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E. M. Halliday

E.M. Halliday (1913-2003) was a longtime senior editor of American Heritage, is the author of Understanding Thomas Jefferson; When Hell Froze Over, an account of the Allied invasion of Soviet Russia in 1918-19, and a memoir of the poet John Berryman. He has also wrote a number of articles for The New Yorker.

Photo courtesy of HarperCollins Publishers.

Articles by E. Halliday

A Scottish émigré became the most powerful man in the French government, and sold hundreds of thousands of shares in land holdings in the Mississippi Valley Read >>
The granite was tough—but so was Gutzon Borglum Read >>
THE LUSITANIA DISASTER: An Episode in Modern Warfare and Diplomacy Read >>
Scott & Zelda, October 1974 | Vol. 25, No. 6
Introduced not quite a century ago under a name born for oblivion, the game of tennis promises to last forever Read >>
They had no chair lifts, and they called their skis snowshoes, but they were the fastest men alive Read >>
Geronimo!, June 1966 | Vol. 17, No. 4
It took five thousand American troopers a year and a half to run down the great Apache raider and his lethal band. They did it by tough persistence and skill—or was it guile? Read >>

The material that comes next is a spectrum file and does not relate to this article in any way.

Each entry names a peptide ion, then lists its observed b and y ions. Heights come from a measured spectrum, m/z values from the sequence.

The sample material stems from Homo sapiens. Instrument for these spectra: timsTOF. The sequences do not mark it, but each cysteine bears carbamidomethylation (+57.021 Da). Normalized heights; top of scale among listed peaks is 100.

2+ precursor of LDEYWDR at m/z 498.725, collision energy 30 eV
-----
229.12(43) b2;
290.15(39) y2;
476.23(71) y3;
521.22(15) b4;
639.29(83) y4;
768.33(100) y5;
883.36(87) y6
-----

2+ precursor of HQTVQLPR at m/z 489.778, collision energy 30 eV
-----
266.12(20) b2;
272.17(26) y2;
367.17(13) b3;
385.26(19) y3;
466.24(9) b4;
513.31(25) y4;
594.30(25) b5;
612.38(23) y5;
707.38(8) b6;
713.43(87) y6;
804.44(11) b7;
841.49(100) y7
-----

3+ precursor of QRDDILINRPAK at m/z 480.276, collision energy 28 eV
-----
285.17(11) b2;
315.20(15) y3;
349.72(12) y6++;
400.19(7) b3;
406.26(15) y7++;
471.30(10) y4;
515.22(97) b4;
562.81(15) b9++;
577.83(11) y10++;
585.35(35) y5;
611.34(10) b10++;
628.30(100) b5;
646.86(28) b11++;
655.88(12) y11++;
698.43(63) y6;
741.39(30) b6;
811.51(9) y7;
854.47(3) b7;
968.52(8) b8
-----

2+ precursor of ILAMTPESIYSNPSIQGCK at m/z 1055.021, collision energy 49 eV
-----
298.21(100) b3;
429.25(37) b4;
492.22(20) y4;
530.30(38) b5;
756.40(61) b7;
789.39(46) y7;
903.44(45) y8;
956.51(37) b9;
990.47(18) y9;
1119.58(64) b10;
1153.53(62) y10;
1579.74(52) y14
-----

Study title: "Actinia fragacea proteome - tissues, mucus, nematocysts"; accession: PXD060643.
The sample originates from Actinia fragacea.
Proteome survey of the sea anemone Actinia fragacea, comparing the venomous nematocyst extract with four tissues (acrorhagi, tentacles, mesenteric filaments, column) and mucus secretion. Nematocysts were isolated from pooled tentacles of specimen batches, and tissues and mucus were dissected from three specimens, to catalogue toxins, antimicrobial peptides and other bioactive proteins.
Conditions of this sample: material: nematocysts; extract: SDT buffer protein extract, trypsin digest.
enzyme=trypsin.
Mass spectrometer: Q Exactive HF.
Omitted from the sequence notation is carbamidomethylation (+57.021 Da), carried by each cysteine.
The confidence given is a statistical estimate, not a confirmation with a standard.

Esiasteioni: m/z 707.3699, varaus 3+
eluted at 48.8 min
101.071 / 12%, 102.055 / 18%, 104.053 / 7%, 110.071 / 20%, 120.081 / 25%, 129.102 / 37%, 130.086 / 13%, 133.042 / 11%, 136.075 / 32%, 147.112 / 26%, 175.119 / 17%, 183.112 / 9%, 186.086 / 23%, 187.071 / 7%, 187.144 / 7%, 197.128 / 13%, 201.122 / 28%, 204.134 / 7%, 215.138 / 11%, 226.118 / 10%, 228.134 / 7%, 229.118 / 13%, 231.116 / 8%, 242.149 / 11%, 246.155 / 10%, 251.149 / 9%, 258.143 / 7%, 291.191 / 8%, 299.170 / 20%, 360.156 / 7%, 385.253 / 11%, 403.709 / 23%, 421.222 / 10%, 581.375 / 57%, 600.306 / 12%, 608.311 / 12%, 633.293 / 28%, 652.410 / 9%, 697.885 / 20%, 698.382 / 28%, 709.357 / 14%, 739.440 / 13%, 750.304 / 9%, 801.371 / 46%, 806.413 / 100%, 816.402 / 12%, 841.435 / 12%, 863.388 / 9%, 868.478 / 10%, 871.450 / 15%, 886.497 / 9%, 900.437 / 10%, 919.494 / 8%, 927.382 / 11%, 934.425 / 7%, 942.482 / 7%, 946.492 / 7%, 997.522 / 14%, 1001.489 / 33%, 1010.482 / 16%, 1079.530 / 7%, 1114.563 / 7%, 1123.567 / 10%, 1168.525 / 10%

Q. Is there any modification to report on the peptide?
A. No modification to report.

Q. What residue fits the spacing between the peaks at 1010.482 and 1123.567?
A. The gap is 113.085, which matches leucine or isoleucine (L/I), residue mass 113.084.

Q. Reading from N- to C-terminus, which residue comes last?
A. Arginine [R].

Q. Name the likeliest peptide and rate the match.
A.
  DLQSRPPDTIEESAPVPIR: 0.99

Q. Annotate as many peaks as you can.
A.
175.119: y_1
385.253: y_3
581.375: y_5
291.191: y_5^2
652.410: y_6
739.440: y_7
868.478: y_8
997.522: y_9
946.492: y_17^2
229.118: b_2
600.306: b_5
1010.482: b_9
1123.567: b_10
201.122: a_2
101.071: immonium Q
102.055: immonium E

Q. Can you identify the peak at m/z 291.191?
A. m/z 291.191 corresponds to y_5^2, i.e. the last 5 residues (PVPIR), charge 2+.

War heroes have often made good presidential candidates. Sometimes they have even made good Presidents Read >>
Jefferson and Madison led a revolutionary fight for complete separation of church and state. Their reasons probed the basic relation between religion and democracy Read >>
The great public buildings of a restless genius helped shape the face of his adopted country, and his journals, letters, and sketches brilliantly caught the spirit of the young nation Read >>
Connecticut-born John Ledyard became the first American to see Alaska and Hawaii. Years before Lewis and Clark, he planned to cross the North American continent—from west to east Read >>
Twice in one generation we kept Russia from starving; the Kremlin plays it down, but the people we fed remember—and history will not forget Read >>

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